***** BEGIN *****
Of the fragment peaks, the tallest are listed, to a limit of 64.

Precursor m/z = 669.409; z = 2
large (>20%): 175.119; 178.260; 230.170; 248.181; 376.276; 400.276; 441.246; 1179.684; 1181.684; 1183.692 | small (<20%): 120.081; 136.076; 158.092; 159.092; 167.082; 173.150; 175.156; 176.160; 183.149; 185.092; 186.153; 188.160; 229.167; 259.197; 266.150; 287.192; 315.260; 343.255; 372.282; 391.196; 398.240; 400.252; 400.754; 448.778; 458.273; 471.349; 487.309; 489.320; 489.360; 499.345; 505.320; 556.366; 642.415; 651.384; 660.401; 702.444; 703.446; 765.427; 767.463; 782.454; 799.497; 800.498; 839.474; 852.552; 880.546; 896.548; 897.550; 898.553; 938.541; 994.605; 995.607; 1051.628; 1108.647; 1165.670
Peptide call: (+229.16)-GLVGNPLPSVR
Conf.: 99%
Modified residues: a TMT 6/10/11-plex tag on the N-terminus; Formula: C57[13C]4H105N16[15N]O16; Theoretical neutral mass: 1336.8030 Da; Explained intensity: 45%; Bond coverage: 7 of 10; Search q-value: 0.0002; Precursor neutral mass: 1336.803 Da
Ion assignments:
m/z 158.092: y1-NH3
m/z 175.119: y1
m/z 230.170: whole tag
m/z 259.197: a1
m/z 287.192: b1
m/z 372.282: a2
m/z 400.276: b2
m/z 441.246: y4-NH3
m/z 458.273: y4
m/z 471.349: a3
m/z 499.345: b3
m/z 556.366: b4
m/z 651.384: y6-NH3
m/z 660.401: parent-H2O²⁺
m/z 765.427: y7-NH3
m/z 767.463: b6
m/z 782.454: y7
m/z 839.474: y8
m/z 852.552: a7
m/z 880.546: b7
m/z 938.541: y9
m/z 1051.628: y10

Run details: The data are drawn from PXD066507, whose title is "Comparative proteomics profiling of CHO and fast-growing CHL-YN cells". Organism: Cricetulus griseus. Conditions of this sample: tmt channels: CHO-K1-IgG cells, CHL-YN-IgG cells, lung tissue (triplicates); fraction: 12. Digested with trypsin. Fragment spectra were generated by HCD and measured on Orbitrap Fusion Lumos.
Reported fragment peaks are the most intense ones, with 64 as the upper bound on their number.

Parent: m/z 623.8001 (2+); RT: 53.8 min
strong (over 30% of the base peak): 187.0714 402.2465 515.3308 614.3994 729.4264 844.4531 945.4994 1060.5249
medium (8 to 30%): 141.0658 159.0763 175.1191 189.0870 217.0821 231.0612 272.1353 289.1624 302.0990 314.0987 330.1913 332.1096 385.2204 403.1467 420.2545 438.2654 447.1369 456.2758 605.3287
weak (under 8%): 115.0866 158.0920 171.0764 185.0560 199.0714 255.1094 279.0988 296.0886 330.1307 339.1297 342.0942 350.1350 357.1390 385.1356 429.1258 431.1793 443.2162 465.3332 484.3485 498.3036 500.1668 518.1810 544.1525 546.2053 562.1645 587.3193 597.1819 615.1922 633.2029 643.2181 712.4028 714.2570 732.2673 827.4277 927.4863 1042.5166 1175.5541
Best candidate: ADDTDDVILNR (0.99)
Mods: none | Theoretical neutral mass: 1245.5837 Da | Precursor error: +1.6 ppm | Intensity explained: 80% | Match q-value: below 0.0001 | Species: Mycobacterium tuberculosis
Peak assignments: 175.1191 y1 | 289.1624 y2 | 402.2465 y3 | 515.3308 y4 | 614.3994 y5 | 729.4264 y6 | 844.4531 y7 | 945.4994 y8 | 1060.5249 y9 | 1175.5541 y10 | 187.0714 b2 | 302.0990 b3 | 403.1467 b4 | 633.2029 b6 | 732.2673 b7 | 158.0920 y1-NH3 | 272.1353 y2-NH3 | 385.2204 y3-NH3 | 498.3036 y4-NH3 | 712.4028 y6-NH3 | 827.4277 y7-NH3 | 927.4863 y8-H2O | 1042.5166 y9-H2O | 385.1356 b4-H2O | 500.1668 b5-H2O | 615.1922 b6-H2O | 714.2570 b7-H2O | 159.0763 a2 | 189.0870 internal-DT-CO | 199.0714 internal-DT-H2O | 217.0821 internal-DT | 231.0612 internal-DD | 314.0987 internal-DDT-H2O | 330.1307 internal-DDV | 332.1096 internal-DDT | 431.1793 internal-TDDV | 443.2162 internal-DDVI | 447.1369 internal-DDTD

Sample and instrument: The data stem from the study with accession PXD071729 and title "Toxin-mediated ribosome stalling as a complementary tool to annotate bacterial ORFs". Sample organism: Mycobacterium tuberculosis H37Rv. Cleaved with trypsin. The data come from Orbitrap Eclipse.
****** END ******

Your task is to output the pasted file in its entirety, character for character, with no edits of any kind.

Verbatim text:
Of the fragment peaks, the tallest are listed, to a limit of 64.

Precursor m/z = 669.409; z = 2
large (>20%): 175.119; 178.260; 230.170; 248.181; 376.276; 400.276; 441.246; 1179.684; 1181.684; 1183.692 | small (<20%): 120.081; 136.076; 158.092; 159.092; 167.082; 173.150; 175.156; 176.160; 183.149; 185.092; 186.153; 188.160; 229.167; 259.197; 266.150; 287.192; 315.260; 343.255; 372.282; 391.196; 398.240; 400.252; 400.754; 448.778; 458.273; 471.349; 487.309; 489.320; 489.360; 499.345; 505.320; 556.366; 642.415; 651.384; 660.401; 702.444; 703.446; 765.427; 767.463; 782.454; 799.497; 800.498; 839.474; 852.552; 880.546; 896.548; 897.550; 898.553; 938.541; 994.605; 995.607; 1051.628; 1108.647; 1165.670
Peptide call: (+229.16)-GLVGNPLPSVR
Conf.: 99%
Modified residues: a TMT 6/10/11-plex tag on the N-terminus; Formula: C57[13C]4H105N16[15N]O16; Theoretical neutral mass: 1336.8030 Da; Explained intensity: 45%; Bond coverage: 7 of 10; Search q-value: 0.0002; Precursor neutral mass: 1336.803 Da
Ion assignments:
m/z 158.092: y1-NH3
m/z 175.119: y1
m/z 230.170: whole tag
m/z 259.197: a1
m/z 287.192: b1
m/z 372.282: a2
m/z 400.276: b2
m/z 441.246: y4-NH3
m/z 458.273: y4
m/z 471.349: a3
m/z 499.345: b3
m/z 556.366: b4
m/z 651.384: y6-NH3
m/z 660.401: parent-H2O²⁺
m/z 765.427: y7-NH3
m/z 767.463: b6
m/z 782.454: y7
m/z 839.474: y8
m/z 852.552: a7
m/z 880.546: b7
m/z 938.541: y9
m/z 1051.628: y10

Run details: The data are drawn from PXD066507, whose title is "Comparative proteomics profiling of CHO and fast-growing CHL-YN cells". Organism: Cricetulus griseus. Conditions of this sample: tmt channels: CHO-K1-IgG cells, CHL-YN-IgG cells, lung tissue (triplicates); fraction: 12. Digested with trypsin. Fragment spectra were generated by HCD and measured on Orbitrap Fusion Lumos.
Reported fragment peaks are the most intense ones, with 64 as the upper bound on their number.

Parent: m/z 623.8001 (2+); RT: 53.8 min
strong (over 30% of the base peak): 187.0714 402.2465 515.3308 614.3994 729.4264 844.4531 945.4994 1060.5249
medium (8 to 30%): 141.0658 159.0763 175.1191 189.0870 217.0821 231.0612 272.1353 289.1624 302.0990 314.0987 330.1913 332.1096 385.2204 403.1467 420.2545 438.2654 447.1369 456.2758 605.3287
weak (under 8%): 115.0866 158.0920 171.0764 185.0560 199.0714 255.1094 279.0988 296.0886 330.1307 339.1297 342.0942 350.1350 357.1390 385.1356 429.1258 431.1793 443.2162 465.3332 484.3485 498.3036 500.1668 518.1810 544.1525 546.2053 562.1645 587.3193 597.1819 615.1922 633.2029 643.2181 712.4028 714.2570 732.2673 827.4277 927.4863 1042.5166 1175.5541
Best candidate: ADDTDDVILNR (0.99)
Mods: none | Theoretical neutral mass: 1245.5837 Da | Precursor error: +1.6 ppm | Intensity explained: 80% | Match q-value: below 0.0001 | Species: Mycobacterium tuberculosis
Peak assignments: 175.1191 y1 | 289.1624 y2 | 402.2465 y3 | 515.3308 y4 | 614.3994 y5 | 729.4264 y6 | 844.4531 y7 | 945.4994 y8 | 1060.5249 y9 | 1175.5541 y10 | 187.0714 b2 | 302.0990 b3 | 403.1467 b4 | 633.2029 b6 | 732.2673 b7 | 158.0920 y1-NH3 | 272.1353 y2-NH3 | 385.2204 y3-NH3 | 498.3036 y4-NH3 | 712.4028 y6-NH3 | 827.4277 y7-NH3 | 927.4863 y8-H2O | 1042.5166 y9-H2O | 385.1356 b4-H2O | 500.1668 b5-H2O | 615.1922 b6-H2O | 714.2570 b7-H2O | 159.0763 a2 | 189.0870 internal-DT-CO | 199.0714 internal-DT-H2O | 217.0821 internal-DT | 231.0612 internal-DD | 314.0987 internal-DDT-H2O | 330.1307 internal-DDV | 332.1096 internal-DDT | 431.1793 internal-TDDV | 443.2162 internal-DDVI | 447.1369 internal-DDTD

Sample and instrument: The data stem from the study with accession PXD071729 and title "Toxin-mediated ribosome stalling as a complementary tool to annotate bacterial ORFs". Sample organism: Mycobacterium tuberculosis H37Rv. Cleaved with trypsin. The data come from Orbitrap Eclipse.